Sound effects are rarely recorded at the same time as dialogue and action, since the sound mix is so difficult to balance; the foley artist listens to the dialogue track for the (usually quite faint) sounds of, for instance, footsteps, a door slam, etc. and records them onto a new track in synch with the action onscreen. Other sound effects are drawn from recorded libraries, but many directors prefer the direct involvement of the foley artist.
The foley artist also adds sounds that may not exist at all on the original track: for instance, thumping watermelons or cracking bamboo to create the sounds of a fight. Many foley artists take pride in constructing their own sound effects apparatus, frequently using simple, common materials. Some "the-making-of" features show foley artists at work. The contrast between the action on the screen and the down-home effects is striking.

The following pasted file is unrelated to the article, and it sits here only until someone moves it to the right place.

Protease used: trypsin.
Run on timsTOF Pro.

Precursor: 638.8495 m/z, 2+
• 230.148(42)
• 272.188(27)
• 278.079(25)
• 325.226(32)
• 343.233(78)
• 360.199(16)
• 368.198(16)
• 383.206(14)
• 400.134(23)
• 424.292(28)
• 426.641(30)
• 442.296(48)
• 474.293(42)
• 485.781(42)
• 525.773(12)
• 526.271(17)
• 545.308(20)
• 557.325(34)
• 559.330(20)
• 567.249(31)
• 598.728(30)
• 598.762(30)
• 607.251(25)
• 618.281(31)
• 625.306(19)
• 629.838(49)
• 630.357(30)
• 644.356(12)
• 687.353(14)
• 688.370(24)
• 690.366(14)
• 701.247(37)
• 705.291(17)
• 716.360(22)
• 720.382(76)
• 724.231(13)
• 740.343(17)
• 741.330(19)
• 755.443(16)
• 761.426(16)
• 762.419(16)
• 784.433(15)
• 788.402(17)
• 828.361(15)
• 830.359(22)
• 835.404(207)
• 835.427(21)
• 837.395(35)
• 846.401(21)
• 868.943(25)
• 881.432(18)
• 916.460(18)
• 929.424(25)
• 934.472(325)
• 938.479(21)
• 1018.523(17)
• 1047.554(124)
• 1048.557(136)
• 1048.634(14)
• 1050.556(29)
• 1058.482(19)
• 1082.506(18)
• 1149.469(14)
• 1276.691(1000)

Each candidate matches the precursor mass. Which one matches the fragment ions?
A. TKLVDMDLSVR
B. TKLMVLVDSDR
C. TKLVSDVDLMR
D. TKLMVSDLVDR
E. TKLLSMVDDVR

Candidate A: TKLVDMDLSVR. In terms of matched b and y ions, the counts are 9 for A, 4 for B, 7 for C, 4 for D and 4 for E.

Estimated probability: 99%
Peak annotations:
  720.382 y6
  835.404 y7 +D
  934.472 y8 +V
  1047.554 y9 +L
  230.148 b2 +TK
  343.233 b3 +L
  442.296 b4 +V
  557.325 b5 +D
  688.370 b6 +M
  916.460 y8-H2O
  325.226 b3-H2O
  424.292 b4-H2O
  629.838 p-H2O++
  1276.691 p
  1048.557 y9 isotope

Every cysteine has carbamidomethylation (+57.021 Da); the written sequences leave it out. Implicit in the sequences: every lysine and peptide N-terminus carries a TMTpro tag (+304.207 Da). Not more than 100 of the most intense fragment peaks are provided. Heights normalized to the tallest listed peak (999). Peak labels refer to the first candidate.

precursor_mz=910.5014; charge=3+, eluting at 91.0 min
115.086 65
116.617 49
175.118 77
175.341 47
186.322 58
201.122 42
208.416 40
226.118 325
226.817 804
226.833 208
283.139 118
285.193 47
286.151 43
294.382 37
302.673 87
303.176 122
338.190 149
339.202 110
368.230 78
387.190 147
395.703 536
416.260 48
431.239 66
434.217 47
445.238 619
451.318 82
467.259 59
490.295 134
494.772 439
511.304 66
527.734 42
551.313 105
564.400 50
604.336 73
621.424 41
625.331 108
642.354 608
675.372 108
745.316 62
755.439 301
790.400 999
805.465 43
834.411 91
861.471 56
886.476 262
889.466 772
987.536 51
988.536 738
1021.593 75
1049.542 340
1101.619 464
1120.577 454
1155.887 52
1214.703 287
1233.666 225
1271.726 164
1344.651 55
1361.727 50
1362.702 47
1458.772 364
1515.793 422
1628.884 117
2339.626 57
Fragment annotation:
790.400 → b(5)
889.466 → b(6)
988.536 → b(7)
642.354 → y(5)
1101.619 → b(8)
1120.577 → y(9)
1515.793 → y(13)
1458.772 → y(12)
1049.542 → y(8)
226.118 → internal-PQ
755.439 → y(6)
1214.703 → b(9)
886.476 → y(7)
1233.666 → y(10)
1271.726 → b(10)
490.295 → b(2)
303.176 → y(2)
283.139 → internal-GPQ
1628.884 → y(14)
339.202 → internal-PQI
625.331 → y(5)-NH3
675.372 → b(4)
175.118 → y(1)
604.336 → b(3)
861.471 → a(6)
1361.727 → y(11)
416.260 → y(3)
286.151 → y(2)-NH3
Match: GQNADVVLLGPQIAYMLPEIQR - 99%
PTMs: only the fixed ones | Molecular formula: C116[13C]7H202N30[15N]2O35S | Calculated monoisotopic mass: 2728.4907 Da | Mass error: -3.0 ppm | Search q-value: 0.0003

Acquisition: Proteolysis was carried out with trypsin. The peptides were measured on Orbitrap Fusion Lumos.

The name comes from one of the original and well-known Hollywood practitioners of this art, Jack Foley, who got his start in the film business as a stand-in and screenwriter during the silent era and later helped Universal make the transition to sound.
|Effect||How It Is Sometimes Made|
|Crowd Sounds||Vocals (sometimes by a group of artists)|
|Horses' Hooves||Hands hitting shoes into box of sand|
|Kissing||Kissing back of hand|
|Punching someone||Thumping watermelons|
|High heels||Artist walks in high heels on wooden platform|
|Bonebreaking blow||Breaking celery or bamboo|
|Footsteps in snow||Squeezing a box of corn starch|
|Star-Wars sliding doors||Sheet of paper pulled out of envelope|
|(please add more)|